Improve throttle control on target transitions.
What is the Criss Cross Drill?
Criss Cross is a well rounded drill reminiscent of El Presidente. However, this drill challenges shooters with throttle control by alternating between the target body and headbox.
It can be a nice way to work a distance changeup style drill, but it’s simpler to set up and requires less space.
The pattern of body, head, body and then head, body, head requires shooters to pay attention closely to their sights and shoot as fast as they can see their sights on target. If you shoot the same cadence for all shots you’ll either shoot way too slow or you’ll shoot too fast and miss the headboxes.
The alternating between head and body makes Criss Cross a great drill for live fire as each scoring zone can be easily scored without any wondering of which shot was with which pass.
- 3 Targets at 10 yards, 1 yard between targets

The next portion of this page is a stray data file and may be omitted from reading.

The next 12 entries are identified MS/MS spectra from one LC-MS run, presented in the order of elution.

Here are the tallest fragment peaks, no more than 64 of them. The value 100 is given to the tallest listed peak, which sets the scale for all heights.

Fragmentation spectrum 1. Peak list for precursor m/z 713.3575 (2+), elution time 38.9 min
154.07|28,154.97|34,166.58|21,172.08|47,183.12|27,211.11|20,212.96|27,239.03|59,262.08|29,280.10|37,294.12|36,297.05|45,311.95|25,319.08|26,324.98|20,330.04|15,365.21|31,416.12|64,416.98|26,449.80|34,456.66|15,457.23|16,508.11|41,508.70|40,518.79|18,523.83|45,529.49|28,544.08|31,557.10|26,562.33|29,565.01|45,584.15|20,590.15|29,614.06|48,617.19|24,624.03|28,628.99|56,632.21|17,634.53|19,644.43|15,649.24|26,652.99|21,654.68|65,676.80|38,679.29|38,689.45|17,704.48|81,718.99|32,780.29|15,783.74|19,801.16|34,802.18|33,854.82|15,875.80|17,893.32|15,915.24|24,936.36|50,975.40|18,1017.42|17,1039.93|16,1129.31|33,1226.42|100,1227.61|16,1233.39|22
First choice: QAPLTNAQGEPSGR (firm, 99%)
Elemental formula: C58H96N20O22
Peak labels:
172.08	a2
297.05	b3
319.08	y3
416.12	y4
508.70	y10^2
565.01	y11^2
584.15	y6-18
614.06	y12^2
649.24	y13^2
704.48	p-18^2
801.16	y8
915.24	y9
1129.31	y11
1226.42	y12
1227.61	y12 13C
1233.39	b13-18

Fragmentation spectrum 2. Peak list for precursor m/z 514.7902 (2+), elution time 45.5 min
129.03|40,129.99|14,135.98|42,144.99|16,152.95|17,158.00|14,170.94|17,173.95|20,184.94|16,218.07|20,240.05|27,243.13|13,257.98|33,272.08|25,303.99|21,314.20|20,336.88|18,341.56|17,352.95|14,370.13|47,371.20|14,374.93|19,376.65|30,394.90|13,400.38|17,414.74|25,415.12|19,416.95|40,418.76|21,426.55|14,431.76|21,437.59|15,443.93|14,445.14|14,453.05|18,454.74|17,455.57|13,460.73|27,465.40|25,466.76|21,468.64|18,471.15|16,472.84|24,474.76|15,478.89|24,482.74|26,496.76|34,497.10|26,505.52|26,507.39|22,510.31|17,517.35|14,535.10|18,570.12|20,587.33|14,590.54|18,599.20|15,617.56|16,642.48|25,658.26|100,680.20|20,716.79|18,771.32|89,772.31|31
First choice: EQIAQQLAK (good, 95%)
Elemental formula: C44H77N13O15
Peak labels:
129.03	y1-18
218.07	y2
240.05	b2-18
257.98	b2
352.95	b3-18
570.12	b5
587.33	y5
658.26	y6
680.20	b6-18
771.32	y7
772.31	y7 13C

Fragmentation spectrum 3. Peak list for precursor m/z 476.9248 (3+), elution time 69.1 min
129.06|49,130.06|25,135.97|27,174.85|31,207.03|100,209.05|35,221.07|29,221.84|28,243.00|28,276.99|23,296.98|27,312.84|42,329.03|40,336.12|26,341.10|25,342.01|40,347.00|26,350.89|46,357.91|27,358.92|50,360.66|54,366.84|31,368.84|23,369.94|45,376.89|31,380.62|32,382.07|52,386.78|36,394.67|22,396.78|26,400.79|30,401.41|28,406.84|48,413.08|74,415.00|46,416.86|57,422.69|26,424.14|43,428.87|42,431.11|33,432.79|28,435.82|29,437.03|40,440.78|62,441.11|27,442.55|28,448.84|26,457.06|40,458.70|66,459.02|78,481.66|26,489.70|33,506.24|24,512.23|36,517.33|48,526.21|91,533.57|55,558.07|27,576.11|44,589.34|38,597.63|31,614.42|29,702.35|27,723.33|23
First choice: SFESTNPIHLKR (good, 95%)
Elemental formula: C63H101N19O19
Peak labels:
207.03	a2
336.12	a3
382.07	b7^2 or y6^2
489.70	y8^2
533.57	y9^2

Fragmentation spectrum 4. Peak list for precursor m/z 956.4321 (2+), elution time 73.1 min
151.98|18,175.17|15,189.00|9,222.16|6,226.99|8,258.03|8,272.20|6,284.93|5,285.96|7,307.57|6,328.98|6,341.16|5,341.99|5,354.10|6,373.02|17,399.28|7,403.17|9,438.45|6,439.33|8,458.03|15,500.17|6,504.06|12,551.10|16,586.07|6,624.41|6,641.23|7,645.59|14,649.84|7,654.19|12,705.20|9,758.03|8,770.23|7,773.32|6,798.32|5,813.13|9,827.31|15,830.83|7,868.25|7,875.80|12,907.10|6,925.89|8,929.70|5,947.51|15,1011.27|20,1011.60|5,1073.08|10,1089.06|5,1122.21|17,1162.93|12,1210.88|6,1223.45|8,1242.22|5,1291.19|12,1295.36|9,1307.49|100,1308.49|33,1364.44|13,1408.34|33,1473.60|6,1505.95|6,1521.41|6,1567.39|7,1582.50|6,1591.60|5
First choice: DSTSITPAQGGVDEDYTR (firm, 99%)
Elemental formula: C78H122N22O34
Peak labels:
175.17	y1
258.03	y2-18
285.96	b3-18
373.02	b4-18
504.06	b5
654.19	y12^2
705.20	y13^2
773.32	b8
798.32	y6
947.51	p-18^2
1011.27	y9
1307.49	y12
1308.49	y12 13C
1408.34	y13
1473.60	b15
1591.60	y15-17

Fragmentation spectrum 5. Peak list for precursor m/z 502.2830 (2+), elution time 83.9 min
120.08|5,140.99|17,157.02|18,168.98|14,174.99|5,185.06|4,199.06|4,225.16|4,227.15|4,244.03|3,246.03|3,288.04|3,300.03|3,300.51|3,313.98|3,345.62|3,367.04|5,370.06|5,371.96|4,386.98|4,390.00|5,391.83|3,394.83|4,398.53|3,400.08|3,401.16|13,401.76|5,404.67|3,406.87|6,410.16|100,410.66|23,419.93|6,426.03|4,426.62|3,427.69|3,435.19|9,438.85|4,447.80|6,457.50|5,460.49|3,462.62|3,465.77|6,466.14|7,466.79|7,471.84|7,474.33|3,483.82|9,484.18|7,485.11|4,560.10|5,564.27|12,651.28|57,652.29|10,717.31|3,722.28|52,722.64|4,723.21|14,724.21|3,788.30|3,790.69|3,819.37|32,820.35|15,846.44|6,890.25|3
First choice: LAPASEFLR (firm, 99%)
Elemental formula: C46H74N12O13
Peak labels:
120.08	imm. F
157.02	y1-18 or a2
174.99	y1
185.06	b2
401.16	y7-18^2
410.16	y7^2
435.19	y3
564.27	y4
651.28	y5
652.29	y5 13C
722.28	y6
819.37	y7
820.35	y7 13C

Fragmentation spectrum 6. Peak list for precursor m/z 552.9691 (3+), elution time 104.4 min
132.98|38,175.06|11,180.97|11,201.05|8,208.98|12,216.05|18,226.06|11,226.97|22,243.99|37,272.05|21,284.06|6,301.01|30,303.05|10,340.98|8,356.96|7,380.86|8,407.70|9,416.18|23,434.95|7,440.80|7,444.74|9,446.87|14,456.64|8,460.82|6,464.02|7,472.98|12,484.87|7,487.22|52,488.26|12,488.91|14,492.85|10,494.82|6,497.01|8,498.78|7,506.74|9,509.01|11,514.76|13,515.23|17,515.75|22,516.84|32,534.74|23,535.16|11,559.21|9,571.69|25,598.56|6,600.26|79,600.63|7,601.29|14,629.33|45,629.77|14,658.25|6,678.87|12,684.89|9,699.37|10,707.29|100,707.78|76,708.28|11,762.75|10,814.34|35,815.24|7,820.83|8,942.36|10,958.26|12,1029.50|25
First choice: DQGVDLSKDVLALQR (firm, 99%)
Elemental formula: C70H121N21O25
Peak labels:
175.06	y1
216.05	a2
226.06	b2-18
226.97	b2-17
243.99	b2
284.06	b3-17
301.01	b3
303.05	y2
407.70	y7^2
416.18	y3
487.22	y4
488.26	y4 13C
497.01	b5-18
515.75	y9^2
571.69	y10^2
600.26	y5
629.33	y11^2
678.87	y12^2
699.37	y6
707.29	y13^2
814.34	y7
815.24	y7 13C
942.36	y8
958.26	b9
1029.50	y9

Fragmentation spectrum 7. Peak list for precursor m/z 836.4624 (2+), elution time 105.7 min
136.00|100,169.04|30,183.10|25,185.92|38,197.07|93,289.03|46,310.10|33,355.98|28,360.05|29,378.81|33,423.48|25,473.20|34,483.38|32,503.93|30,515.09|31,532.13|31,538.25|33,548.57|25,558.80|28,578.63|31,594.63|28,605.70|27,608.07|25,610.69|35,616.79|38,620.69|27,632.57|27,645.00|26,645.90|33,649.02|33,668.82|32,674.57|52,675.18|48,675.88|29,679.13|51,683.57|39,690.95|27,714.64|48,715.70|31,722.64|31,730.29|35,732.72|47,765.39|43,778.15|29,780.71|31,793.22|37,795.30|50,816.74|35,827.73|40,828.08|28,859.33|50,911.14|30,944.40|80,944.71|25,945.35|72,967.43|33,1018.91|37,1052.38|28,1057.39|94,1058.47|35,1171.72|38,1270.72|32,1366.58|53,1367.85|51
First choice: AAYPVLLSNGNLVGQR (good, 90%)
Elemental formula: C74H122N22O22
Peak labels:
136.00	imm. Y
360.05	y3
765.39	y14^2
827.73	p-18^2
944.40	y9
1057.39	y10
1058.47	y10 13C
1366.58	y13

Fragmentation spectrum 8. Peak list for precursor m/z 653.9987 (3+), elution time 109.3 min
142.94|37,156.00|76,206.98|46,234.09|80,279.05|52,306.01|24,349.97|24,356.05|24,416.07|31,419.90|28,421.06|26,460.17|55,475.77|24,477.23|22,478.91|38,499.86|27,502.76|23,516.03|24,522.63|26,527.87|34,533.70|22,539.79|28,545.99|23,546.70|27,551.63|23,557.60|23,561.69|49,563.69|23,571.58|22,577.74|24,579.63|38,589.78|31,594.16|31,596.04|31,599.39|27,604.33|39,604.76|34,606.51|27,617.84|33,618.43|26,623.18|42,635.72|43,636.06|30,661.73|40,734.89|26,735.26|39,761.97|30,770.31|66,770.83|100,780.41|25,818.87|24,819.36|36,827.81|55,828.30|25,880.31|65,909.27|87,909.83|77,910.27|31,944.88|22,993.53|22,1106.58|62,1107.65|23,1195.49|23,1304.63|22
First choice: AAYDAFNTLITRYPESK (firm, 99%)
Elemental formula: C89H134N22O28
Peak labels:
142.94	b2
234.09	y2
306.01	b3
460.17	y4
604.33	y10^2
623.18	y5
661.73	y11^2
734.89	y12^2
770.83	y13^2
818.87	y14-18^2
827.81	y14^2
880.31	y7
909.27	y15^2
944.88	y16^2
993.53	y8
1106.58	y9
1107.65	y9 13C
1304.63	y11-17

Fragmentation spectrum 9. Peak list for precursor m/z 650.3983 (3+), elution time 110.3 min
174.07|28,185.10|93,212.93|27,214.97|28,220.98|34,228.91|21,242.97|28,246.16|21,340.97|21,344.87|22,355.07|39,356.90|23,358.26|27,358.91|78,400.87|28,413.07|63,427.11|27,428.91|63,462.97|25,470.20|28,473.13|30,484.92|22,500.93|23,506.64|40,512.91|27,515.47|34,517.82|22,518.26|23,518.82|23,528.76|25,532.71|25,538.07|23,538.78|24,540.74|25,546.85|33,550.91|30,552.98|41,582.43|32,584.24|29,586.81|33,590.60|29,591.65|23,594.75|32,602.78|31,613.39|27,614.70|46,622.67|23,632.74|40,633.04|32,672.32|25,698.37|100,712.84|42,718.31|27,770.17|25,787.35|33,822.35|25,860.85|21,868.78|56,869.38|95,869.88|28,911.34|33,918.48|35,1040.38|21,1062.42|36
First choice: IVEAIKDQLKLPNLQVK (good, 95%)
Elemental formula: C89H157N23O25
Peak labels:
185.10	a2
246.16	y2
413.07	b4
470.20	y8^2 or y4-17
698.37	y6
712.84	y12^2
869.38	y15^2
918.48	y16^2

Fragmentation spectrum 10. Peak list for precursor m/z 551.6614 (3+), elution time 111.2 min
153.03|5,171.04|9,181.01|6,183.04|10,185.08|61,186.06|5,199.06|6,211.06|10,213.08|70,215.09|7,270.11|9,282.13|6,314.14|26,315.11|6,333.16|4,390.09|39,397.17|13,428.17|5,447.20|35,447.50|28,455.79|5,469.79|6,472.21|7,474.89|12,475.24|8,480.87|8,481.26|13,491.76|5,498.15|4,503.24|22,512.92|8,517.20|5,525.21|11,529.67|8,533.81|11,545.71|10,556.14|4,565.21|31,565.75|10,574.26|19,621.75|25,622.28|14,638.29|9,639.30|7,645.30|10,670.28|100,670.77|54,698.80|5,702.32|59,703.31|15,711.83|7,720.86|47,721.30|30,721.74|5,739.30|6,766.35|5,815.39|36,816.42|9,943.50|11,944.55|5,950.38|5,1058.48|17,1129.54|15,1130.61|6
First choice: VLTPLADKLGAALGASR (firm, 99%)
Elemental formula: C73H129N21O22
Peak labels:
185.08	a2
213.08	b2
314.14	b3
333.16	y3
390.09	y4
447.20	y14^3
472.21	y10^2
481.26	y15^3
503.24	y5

- Start position: gun loaded and holstered, wrists below belt
- 12 shots required
- At the beep, draw and engage the three targets – shooting body, head, body
- Engage the three targets – shooting head, body, head.
At the end of the drill, each target should have two hits on the body and two hits on the head.
A sporty time is completion within 6 seconds.
- Draw to the headbox and reload to the body.
- Move the middle target further away to make it similar to the Distance Changeup drill.
- Add in short movement. Start directly in front of the left or right target and move to the opposite side during the reload.
Criss Cross is like a blend of El Presidente and Distance Change up. It requires a blend of pushing speed on the body targets and reigning in for precision on the headbox targets. Both have the importance of seeing your sights and only pulling the trigger when the sights are on target. Don’t pull the trigger if you don’t see your sights on target.
If you are fumbling the reload or missing the reload, make sure you quickly look down at the magwell. A super quick glance down will greatly improve the accuracy of the mag insertion – therefore improving the speed and consistency of the reload.
Ben Stoeger is an IPSC World Champion and multiple time USPSA National Champion. He travels all over the United States and the world shooting matches and teaching classes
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More Drill Modifications
Modifications to focus on: Conceal Carry